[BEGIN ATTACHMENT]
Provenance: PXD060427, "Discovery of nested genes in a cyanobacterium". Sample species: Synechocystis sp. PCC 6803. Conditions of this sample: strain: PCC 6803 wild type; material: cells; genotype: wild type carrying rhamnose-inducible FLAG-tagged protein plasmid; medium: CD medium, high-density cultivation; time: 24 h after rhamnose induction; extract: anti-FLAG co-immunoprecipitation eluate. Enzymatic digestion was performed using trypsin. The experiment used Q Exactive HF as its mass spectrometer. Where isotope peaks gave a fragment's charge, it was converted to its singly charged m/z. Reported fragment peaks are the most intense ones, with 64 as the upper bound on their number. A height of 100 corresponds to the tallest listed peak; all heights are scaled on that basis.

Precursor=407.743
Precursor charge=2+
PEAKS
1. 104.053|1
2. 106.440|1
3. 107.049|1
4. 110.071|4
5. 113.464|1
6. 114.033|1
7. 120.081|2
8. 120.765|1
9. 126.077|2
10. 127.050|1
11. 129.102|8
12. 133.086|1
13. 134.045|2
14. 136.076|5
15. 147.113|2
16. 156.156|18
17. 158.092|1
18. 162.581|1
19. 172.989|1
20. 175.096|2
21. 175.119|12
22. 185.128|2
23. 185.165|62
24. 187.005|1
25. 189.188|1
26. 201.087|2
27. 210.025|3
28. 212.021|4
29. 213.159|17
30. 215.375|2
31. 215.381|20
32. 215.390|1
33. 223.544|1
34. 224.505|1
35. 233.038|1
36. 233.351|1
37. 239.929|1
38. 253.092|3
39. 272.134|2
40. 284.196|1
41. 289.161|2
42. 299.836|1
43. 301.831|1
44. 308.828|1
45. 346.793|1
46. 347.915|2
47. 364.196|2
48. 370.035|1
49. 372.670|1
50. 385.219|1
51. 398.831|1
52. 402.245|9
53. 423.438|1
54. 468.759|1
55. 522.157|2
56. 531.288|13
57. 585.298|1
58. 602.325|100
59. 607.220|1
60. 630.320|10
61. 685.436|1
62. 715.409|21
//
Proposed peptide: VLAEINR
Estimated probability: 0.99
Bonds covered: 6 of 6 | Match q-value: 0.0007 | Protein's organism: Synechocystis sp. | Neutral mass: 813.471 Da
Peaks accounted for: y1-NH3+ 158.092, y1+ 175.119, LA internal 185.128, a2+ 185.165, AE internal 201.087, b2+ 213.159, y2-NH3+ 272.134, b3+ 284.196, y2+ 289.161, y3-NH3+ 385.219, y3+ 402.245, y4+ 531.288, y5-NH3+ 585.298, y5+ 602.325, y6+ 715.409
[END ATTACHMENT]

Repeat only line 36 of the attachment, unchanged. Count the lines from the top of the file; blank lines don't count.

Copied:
32. 215.390|1